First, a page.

Why is the U.A.E. nuclear plant deal so important?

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Why is the U.A.E. nuclear plant deal so important?


This photo shows Shingori nuclear power plants 1 and 2 are under construction using the Korean standard OPR-1000 design. The design that Korea will use in its project in the U.A.E., the APR-1400, is a larger, improved version of the Shingori power plants. [JoongAng Ilbo]

Korea now has some of the world’s most efficient, cutting-edge plant designs.

It might seem strange for a bunch of nuclear power plants in the United Arab Emirates that aren’t even built yet to be all over the evening news in Korea, but that’s exactly what happened last month.

This country’s first export of nuclear power plant technology is significant considering South Korea’s short history. But it also indicates its advanced capabilities and how it can compete with leading countries.

The world’s nuclear power plant market had been a competition among only five countries: the United States, France, Japan, Russia and Canada.

By company, Westinghouse has the biggest market share, around 28 percent, followed by France’s Areva at 24 percent and GE with 20 percent, then Russia’s AEP with 10 percent and Canada’s AECL with 5 percent.

With the U.A.E. order, Korea is now among the leaders. But another reason for all the hoopla is the prospect of future growth. The World Nuclear Association has forecast that 430 additional nuclear plants will be built by 2030, and 1,400 between now and 2050. There are now 432 nuclear plants operating in the world.

The world’s focus on nuclear power has come largely due to spreading concerns over the environmental damage caused by greenhouse gas emissions and the growing expense of fossil fuels.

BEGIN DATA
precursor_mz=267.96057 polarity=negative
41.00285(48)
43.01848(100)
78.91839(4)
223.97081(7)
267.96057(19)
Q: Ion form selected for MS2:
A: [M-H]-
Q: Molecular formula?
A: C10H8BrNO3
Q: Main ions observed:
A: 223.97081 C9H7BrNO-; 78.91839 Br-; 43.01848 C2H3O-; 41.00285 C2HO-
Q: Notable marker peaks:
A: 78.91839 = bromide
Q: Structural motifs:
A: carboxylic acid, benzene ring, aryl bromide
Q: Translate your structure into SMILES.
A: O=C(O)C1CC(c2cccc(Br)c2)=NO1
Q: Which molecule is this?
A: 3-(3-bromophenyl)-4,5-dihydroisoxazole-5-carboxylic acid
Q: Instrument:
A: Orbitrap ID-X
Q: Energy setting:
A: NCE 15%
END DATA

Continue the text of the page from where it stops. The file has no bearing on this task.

Unlike thermoelectric power plants which generate carbon dioxide, the leading contributor to global warming, nuclear power plants generate energy through nuclear fission, which is environmentally friendly as long as the radiation produced is contained. The only emissions involved come from the delivery of the uranium fuel and the water vapor produced by the turbines.

Of course there are other alternative power sources that are emission-free. Mainly, the world is now looking into renewable energy, including solar and wind power.

However, though those technologies have made significant progress in recent years, they are still far from commercialization across the globe. For now, the only carbon-free option widely available on a large scale is still nuclear power.

Adding to nuclear power’s attractiveness is its low cost. According to the Korean government, last year the average unit price for a single kilowatt generated from nuclear power was 38 won (3 cents). In contrast, a kilowatt of energy from oil cost 117 won, while liquefied natural gas clocked in at 104 won and wind at 107 won. A solar kilowatt cost the most at 677 won.

Another strong selling point for nuclear power is the abundance of uranium as fossil fuel supplies dry up. According to the Nuclear Energy Agency under the Organization of Economic Cooperation and Development, the world has sufficient uranium reserves to last 240 years. If nuclear power plants grow more efficient, the group estimated that the reserves could cover more than 1,000 years.